To demonstrate that the laser diode array electronics could be made considerably smaller we also developed a compact driver that consisted of a ceramic capacitor (4.7 nF) and an avalanche transistor coupled to a similar laser diode array. The trigger voltage was reduced to 5 V. The overall size was 4×8×1 mm3 with a wavelength of 880 nm and an energy of 1.36 μJ. The pulse width was 19 ns, with a risetime of about 6 ns. The pulse width was reduced because the GaAs carrier lifetime is about 10 ns. The laser illuminated the switch directly without the use of a fiber optic.
An important system requirement for the switch is an off resistance greater than 100MΩ, a result not achieved in the preliminary experiment recited above. High off resistance allows dc charging of the switch and reduces leakage current, thereby reducing system size and complexity, and increasing safety. By redesigning the switches, changing the dielectric liquid that surrounds the switch, and passivating the surfaces, we discovered that resistances as high as 5 GΩ could be obtained for this application. The switches used to achieve high off resistance were p-i-n switches with Ge--Au--Ni--Au for the n contact and Au--Be for the p contact. The switches were tested with reverse bias (dc). FIGS. 2 and 3 show the effect of passivation on the resistance vs. voltage curve. FIG. 2 shows data for switches with an insulating region that was 1 mm long and 5 mm wide. The passivated switch had high resistance at dc voltages as high as 3 kV (250MΩ at 3 kV). FIG. 3 shows similar results with switches that were 0.5 mm long and 2.5 mm wide. The resistance of the passivated switch was 140MΩ at 3 kV and for the unpassivated switch the resistance is down to 5.7MΩ when tests were stopped at 2 kV. This shows that it is the surface leakage that was causing the low resistance for the unpassivated switches.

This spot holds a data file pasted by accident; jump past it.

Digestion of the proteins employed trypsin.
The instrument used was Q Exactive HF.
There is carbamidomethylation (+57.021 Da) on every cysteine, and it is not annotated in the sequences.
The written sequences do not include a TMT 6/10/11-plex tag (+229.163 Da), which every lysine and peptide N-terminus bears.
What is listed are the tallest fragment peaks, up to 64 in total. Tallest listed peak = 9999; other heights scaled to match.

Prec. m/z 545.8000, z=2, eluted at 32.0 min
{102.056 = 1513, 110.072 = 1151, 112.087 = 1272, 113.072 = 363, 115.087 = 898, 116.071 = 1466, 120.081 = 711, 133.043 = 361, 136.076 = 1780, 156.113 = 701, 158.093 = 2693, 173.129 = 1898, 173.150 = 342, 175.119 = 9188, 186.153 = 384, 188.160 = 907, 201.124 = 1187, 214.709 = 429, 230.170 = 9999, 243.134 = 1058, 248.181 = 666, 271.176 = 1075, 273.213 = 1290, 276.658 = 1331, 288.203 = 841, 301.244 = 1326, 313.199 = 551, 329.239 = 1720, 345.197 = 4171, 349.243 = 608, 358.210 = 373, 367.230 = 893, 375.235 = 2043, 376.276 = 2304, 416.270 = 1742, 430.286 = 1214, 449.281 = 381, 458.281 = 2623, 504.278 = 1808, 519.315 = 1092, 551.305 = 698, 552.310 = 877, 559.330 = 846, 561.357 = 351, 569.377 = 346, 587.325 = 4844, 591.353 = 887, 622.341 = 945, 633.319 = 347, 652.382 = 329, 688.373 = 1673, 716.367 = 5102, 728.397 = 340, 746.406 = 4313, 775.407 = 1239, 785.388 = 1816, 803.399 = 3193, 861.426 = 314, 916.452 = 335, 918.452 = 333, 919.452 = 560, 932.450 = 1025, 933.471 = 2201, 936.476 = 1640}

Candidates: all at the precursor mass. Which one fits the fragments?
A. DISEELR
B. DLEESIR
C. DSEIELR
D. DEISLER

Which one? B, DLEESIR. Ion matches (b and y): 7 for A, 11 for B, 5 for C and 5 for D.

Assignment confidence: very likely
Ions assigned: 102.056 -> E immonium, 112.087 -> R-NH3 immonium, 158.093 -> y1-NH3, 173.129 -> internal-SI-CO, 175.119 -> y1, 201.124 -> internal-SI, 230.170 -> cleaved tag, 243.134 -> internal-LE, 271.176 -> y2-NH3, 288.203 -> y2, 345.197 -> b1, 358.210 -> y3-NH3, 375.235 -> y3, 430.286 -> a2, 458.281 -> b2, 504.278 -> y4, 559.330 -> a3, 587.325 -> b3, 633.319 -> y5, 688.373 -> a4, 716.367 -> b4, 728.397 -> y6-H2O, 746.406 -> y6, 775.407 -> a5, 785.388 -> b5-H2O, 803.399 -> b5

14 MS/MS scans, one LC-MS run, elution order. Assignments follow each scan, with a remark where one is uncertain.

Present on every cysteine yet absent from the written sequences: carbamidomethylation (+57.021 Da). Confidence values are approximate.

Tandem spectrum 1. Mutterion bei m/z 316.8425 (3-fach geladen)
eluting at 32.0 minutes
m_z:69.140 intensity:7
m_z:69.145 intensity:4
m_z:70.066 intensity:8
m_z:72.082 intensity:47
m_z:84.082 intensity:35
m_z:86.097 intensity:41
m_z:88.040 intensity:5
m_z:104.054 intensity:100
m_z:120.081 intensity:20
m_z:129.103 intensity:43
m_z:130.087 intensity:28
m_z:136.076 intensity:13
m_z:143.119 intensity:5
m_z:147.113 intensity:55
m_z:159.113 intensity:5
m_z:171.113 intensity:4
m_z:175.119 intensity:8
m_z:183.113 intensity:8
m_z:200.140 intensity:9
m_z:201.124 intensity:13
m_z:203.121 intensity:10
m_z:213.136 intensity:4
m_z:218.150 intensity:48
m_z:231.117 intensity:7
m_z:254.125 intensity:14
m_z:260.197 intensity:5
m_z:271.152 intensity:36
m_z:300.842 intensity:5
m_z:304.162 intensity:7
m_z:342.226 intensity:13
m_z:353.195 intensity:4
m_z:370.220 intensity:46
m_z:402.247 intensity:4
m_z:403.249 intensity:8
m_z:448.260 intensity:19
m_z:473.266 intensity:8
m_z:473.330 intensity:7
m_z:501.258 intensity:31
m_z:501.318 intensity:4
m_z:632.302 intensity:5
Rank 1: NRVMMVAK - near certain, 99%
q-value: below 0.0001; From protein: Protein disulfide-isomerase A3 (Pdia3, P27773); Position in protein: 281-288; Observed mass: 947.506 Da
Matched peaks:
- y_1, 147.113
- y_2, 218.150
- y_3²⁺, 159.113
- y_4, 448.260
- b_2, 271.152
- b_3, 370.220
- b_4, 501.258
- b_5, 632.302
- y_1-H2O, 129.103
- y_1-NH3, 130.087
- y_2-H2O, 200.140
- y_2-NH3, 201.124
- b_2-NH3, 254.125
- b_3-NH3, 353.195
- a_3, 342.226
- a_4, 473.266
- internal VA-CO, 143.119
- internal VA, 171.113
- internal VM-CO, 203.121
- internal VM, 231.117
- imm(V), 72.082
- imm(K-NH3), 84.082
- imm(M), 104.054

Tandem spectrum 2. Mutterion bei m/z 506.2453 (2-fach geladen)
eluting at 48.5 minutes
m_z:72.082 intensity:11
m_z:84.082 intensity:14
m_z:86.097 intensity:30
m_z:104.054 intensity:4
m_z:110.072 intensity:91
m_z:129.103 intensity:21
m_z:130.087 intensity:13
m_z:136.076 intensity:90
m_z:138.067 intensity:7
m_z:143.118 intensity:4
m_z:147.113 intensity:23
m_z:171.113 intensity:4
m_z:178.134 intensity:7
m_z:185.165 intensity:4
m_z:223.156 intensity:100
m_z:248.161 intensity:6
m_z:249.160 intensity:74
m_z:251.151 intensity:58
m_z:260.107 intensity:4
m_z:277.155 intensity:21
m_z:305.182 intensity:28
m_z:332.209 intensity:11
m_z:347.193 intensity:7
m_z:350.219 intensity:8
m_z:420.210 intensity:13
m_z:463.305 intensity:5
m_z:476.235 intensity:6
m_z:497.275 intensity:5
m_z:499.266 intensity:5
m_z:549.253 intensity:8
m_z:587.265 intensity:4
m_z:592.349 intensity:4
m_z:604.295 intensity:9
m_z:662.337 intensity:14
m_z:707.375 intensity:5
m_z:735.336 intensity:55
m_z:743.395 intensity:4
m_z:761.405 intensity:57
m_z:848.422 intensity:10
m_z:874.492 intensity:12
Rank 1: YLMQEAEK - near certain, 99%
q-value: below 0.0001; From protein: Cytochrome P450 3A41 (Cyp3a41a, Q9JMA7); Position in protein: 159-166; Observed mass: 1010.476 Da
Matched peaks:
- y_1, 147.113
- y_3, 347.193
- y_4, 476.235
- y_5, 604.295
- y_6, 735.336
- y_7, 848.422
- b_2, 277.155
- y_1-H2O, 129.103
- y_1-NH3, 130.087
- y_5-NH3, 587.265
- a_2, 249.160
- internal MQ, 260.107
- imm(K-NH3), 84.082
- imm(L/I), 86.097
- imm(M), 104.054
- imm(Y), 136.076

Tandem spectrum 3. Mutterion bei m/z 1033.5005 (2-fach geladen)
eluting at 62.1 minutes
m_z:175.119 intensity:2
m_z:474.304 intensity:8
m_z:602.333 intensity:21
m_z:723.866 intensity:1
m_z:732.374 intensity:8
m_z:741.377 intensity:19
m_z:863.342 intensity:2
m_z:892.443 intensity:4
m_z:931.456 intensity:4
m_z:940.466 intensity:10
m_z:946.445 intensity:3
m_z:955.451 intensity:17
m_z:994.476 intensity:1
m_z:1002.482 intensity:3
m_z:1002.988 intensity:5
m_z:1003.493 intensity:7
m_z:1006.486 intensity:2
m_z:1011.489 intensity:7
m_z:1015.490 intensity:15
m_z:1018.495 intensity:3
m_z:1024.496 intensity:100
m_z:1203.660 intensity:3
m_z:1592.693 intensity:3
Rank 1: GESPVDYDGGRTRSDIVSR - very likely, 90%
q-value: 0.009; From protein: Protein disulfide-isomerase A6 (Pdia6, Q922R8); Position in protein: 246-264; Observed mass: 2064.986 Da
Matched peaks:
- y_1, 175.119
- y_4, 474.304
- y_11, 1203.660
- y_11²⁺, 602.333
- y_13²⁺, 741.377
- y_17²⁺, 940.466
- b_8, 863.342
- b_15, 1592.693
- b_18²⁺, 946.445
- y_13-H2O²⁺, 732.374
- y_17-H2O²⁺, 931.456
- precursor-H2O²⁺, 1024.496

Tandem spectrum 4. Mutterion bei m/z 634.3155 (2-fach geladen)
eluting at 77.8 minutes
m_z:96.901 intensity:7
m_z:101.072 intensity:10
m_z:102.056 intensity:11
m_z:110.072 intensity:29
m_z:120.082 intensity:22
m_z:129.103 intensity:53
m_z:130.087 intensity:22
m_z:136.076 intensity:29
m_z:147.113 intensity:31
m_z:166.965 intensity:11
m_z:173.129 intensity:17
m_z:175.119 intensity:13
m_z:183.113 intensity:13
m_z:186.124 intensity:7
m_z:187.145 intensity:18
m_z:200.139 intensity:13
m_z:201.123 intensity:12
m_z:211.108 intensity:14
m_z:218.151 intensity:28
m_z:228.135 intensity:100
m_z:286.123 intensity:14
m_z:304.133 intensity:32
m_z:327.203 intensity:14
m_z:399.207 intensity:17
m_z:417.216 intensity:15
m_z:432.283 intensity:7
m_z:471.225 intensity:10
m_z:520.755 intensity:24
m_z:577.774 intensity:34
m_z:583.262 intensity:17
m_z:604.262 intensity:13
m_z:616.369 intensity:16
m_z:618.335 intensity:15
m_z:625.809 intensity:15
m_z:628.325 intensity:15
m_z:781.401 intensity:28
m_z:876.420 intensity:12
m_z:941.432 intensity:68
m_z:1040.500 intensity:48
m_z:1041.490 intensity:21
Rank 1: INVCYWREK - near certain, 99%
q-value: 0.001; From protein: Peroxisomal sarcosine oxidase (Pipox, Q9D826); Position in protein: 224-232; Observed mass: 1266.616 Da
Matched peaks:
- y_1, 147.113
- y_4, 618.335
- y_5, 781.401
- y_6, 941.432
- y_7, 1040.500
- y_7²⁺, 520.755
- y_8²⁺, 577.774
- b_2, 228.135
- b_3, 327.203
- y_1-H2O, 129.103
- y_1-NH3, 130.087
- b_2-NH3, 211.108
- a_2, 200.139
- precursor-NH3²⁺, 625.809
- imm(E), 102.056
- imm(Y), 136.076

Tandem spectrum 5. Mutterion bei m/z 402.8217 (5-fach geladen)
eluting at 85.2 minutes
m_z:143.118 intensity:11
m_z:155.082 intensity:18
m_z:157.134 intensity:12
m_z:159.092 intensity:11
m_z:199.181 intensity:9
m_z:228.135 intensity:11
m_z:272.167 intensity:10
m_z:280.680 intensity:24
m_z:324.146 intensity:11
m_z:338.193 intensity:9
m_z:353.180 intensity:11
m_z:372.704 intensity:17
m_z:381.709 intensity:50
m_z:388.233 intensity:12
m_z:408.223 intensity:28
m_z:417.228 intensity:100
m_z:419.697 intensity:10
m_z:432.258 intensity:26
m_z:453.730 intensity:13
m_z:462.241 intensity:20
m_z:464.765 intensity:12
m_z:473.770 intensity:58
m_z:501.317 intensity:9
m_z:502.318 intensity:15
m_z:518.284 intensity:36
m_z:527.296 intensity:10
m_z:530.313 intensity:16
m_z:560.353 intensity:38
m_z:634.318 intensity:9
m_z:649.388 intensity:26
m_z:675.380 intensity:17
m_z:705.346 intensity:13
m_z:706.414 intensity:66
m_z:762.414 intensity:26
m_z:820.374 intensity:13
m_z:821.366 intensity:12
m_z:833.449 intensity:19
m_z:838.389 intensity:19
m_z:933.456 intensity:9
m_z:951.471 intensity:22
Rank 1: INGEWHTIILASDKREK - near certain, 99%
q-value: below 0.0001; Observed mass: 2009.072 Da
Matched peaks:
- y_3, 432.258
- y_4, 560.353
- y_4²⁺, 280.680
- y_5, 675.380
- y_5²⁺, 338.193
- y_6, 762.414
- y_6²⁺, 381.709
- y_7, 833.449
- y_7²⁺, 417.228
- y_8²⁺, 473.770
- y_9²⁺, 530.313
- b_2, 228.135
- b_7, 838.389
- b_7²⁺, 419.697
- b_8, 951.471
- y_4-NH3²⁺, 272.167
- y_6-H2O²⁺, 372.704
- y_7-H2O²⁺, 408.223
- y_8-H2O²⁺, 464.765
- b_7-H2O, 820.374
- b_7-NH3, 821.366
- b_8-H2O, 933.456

Switches were then operated at high dc voltage. The p-i-n switch used was a 0.5 mm long by 2.5 mm wide. The switch was reverse biased, dc charged to 3 kV, and triggered with the fiber optic coupled array. The peak current was about 2.7 kA with a risetime of 21 ns. The volume of this system, including the laser diode driver discussed above, was about 40 mm3 and the cost was of the order of $200, both significant improvements over prior systems.